It's What You Scatter - Myrtle Mae's Boutique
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It’s What You Scatter

Apr 25 2017

It’s What You Scatter

There is not one among us who has not wished for riches.  A life with no money worries… Money to buy all of the luxuries we dream of….  This is a story of a rich man with hardly any money…

I was at the corner grocery store buying some early potatoes…

I noticed a small boy, delicate of bone and feature,

ragged but clean, hungrily apprising a basket of freshly picked green peas.

I paid for my potatoes, but was also drawn to the display of fresh green peas.

I am a pushover for creamed peas and new potatoes.

Pondering the peas, I couldn’t help overhearing the conversation between

Mr. Miller (the store owner) and the ragged boy next to me.

‘Hello Barry, how are you today?’

‘H’lo,  Mr. Miller.  Fine, thank ya.  Jus’ admirin’ them peas. They  sure look good.’

‘They are good, Barry. How’s your Ma?’
‘Fine. Gittin’ stronger alla’ time.’
‘Good.  Anything I can help you with?’
‘No,  Sir. Jus’ admirin’ them peas.’
‘Would you like to take some home?’ asked Mr. Miller.

‘No, Sir. Got nuthin’ to pay for ’em with.’

‘Well, what have you to trade me for some of those peas?’

‘All  I got’s my prize marble here.’

‘Is that right? Let me see it’, said Mr.Miller.

‘Here ’tis. She’s a dandy.’

‘I can see that. Hmm mmm, only thing is this one is blue and

I sort of go for red. Do you have a red one like this at home?’ the store owner asked.

‘Not zackley but almost.’

‘Tell you what. Take this sack of peas home with you and next trip this way let me look

at that red marble’. Mr. Miller told the boy.

‘Sure will. Thanks Mr. Miller.’

Mrs. Miller, who had been standing nearby, came over to help me.

With a smile she said, ‘There are two other boys like him in our community,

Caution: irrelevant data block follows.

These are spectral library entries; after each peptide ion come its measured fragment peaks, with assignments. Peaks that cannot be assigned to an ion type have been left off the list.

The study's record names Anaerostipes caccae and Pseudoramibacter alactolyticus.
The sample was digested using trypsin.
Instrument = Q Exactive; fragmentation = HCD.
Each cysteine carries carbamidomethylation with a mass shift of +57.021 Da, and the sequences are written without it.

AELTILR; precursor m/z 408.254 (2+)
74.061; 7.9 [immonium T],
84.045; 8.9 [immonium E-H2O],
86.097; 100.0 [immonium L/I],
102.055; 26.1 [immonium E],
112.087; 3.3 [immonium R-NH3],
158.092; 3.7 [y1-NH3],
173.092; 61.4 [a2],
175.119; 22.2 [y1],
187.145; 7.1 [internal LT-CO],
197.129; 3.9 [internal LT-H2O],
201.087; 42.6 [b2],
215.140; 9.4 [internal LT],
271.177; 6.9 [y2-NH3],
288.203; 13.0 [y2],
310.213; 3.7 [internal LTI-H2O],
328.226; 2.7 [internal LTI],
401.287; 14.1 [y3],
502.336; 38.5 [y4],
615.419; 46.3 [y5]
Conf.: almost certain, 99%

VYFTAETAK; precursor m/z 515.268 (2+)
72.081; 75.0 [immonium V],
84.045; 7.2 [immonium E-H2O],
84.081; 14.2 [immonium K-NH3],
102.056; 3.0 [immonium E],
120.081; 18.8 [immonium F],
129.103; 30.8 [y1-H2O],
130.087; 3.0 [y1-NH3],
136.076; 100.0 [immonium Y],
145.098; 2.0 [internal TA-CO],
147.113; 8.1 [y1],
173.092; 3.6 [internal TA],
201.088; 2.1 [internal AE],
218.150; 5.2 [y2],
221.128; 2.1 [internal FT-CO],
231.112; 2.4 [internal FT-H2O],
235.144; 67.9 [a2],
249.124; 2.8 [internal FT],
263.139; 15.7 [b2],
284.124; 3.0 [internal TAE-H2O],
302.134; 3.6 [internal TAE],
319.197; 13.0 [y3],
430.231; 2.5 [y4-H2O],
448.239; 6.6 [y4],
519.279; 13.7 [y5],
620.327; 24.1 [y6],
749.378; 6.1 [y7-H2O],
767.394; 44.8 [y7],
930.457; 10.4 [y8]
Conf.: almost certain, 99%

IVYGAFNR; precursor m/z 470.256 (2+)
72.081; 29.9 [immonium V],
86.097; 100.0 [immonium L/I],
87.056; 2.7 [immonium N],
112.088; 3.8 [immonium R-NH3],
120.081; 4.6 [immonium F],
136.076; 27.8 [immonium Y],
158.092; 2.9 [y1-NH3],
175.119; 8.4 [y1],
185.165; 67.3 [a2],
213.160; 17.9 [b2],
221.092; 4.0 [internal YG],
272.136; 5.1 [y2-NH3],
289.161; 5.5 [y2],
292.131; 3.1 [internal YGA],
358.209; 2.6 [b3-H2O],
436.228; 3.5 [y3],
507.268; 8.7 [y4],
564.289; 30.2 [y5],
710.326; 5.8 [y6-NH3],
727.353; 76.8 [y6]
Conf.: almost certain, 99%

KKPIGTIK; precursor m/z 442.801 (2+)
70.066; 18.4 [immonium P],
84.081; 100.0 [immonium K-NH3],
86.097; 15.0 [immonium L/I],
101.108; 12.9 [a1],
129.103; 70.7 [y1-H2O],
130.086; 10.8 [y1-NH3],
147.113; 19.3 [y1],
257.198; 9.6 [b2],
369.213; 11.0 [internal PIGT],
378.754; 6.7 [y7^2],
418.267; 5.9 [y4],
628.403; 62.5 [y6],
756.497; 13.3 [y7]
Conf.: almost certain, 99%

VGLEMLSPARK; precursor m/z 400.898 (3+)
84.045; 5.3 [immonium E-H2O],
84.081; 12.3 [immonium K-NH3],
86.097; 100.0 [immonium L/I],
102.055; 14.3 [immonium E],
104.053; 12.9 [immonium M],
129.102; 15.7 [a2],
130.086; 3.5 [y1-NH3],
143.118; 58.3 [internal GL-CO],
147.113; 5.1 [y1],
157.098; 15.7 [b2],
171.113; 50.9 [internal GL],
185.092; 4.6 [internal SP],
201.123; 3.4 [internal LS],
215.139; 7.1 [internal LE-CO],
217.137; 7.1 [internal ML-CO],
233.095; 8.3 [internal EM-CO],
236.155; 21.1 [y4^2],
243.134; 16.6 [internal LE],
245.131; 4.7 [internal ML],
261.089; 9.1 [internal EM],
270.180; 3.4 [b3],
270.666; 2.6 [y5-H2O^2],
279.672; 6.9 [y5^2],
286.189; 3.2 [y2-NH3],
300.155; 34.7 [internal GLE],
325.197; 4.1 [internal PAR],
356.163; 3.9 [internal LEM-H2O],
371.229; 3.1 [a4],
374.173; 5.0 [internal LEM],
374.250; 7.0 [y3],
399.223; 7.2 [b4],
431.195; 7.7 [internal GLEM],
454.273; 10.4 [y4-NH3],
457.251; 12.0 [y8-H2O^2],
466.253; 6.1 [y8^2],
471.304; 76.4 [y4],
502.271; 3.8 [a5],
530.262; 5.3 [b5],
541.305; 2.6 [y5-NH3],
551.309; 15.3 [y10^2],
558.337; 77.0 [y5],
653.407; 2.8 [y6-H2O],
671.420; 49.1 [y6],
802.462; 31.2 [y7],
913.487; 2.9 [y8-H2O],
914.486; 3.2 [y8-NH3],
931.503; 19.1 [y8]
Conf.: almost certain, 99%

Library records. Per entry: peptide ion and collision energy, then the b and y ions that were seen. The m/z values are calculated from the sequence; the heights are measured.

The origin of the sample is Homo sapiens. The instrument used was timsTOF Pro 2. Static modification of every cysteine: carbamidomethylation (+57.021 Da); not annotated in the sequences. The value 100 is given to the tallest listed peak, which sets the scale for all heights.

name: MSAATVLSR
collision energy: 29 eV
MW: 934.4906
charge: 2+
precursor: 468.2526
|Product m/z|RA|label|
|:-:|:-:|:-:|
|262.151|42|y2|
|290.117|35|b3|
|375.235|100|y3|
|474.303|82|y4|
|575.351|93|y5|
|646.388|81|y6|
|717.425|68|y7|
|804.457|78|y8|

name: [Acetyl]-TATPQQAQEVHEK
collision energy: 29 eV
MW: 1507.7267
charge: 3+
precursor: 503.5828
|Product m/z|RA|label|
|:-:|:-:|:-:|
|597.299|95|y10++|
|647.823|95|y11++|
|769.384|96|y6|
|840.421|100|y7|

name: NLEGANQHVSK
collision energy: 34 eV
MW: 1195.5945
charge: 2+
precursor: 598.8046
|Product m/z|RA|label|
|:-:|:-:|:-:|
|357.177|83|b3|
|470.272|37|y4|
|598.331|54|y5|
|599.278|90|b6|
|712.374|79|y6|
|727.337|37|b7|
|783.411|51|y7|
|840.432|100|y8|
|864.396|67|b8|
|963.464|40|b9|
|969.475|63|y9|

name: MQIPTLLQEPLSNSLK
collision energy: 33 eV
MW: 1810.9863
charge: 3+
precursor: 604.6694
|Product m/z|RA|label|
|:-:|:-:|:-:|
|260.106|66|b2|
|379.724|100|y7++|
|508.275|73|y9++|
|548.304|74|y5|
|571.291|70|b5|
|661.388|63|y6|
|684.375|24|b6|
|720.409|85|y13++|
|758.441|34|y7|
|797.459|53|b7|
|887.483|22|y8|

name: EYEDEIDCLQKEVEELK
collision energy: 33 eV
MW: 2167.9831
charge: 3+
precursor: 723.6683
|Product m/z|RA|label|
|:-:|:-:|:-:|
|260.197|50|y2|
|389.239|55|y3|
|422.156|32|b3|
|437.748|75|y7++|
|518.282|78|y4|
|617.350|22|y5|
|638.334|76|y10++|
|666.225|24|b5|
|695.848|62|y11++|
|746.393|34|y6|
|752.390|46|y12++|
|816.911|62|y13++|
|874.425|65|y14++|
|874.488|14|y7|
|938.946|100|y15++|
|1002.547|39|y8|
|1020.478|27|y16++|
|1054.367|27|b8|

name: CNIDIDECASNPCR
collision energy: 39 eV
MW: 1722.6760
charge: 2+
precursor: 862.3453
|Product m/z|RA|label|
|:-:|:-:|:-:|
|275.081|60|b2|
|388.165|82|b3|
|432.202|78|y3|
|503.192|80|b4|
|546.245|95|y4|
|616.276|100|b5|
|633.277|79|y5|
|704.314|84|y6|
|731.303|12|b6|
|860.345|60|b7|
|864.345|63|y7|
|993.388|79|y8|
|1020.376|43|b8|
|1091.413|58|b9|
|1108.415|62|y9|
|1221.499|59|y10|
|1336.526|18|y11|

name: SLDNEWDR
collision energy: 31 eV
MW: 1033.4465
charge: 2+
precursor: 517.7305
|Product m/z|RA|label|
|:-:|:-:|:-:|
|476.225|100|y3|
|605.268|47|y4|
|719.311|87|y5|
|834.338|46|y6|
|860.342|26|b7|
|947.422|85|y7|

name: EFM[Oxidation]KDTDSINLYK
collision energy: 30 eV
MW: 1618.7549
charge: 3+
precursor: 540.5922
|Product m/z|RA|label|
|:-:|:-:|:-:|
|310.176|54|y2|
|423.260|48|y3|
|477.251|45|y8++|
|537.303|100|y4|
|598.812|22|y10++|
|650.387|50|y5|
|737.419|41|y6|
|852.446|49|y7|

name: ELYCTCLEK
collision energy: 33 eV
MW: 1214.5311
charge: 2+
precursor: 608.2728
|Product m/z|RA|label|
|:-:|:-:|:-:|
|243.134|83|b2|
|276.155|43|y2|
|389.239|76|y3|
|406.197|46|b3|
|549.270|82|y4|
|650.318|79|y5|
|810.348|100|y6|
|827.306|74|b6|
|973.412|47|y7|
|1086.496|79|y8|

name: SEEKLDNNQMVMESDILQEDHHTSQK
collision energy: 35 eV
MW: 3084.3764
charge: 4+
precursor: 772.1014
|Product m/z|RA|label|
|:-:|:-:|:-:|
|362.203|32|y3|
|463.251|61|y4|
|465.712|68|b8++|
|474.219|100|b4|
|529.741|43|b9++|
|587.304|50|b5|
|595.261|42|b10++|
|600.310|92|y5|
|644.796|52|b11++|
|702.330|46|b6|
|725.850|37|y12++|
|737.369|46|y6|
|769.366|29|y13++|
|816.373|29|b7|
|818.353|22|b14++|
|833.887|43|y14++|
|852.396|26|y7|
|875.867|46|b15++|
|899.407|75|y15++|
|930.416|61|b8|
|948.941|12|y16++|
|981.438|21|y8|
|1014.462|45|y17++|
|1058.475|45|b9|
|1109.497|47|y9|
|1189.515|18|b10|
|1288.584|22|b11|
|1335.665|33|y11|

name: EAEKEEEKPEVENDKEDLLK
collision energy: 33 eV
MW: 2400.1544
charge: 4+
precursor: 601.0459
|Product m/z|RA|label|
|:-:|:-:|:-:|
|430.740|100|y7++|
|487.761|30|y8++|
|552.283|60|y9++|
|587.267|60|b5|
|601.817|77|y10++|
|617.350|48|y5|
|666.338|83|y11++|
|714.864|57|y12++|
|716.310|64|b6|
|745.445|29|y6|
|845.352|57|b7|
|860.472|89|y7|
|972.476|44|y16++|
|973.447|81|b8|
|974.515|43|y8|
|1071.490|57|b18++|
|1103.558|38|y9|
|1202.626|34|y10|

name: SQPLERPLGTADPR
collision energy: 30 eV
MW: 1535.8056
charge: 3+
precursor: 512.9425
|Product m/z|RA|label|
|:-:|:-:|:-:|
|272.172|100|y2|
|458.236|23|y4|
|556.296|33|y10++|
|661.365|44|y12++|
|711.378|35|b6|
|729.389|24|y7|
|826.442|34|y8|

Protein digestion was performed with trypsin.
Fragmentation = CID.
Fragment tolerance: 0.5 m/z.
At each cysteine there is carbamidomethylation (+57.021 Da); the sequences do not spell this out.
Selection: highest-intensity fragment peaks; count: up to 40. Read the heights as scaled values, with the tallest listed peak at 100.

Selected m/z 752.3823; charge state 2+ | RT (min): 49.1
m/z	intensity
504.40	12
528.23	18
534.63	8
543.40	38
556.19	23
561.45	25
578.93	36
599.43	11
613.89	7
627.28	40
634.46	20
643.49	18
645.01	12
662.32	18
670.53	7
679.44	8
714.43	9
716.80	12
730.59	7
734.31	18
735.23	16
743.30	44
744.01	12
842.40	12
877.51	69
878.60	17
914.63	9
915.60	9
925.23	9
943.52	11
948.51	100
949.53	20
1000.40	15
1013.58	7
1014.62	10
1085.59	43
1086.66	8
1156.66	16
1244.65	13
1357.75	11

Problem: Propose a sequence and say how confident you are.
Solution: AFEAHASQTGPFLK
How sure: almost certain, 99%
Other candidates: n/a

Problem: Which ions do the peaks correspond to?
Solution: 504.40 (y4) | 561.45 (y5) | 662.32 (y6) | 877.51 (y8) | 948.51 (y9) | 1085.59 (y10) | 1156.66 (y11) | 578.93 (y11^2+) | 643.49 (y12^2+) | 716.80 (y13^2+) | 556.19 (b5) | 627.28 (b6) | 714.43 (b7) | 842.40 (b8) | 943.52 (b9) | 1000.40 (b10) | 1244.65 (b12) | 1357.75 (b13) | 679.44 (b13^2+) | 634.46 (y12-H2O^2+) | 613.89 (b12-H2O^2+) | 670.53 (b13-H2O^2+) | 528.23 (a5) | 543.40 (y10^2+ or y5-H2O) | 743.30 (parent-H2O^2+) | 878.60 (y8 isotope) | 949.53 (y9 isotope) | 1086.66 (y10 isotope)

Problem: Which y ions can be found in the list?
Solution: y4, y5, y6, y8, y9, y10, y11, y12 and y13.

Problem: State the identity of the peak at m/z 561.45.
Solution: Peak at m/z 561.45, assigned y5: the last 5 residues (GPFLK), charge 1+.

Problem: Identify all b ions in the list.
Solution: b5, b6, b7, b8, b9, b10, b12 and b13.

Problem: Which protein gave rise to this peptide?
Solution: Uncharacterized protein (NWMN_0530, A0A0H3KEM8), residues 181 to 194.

all three are in very poor circumstances.

Jim just loves to bargain with them for peas, apples, tomatoes, or whatever.

When they come back with their red marbles, and they always do,

he decides he doesn’t like red after all and he sends them

home with a bag of produce for a green marble or an orange

one, when they come on their next trip to the store.’

I left the store smiling to myself, impressed with this man.

A short time later I moved to Colorado ,

but I never forgot the story of this man, the boys, and their bartering for marbles.

Several years went by, each more rapid than the previous one.

Just recently I had occasion to visit some old friends in that Idaho community

and while I was there learned that Mr. Miller had died.

They were having his visitation that evening and

knowing my friends wanted to go, I agreed to accompany them.

Upon arrival at the mortuary we fell into line to meet the relatives of the

deceased and to offer whatever words of comfort we could.

Ahead of us in line were three young men.

One was in an army uniform and the other two wore nice haircuts, dark suits

and white shirts…all very professional looking.

They approached Mrs. Miller, standing composed and smiling by her husband’s casket.

Each of the young men hugged her, kissed her on the cheek,

spoke briefly with her and moved on to the casket.

Her misty light blue eyes followed them as, one by one;

each young man stopped briefly and placed his own warm hand

over the cold pale hand in the casket.

Each left the mortuary awkwardly, wiping his eyes.

Our turn came to meet Mrs. Miller.  I told her who I was and

reminded her of the story from those many years ago and
what she had told me about her husband’s bartering for marbles.

With her eyes glistening, she took my hand and led me to the casket.

‘Those three young men who just left were the boys I told you about.

They just told me how they appreciated the things Jim ‘traded’ them.

Now, at last, when Jim could not change his mind about
color or size….they came to pay their debt.’

‘We’ve never had a great deal of the wealth of this world,’ she

confided, ‘but right now, Jim would consider himself the richest man in Idaho ..’

With loving gentleness she lifted the lifeless fingers of her deceased husband.

Resting underneath were three exquisitely shined red marbles.

The Moral: We will not be remembered by our words, but by our kind deeds.

Life is not measured by the breaths we take, but by the moments that take our breath away.
Today

I wish you a day of ordinary miracles ~ A fresh pot of coffee you didn’t make yourself…

An unexpected phone call from an old friend….

Green stoplights on your way to work….

The fastest line at the grocery store….

A good sing-along song on the radio…

Your keys found right where you left them.

 

LOOK FOR THE LITTLE MIRACLES EVERYDAY!

IT’S NOT WHAT YOU GATHER,

BUT WHAT YOU SCATTER THAT TELLS WHAT KIND OF LIFE YOU HAVE LIVED!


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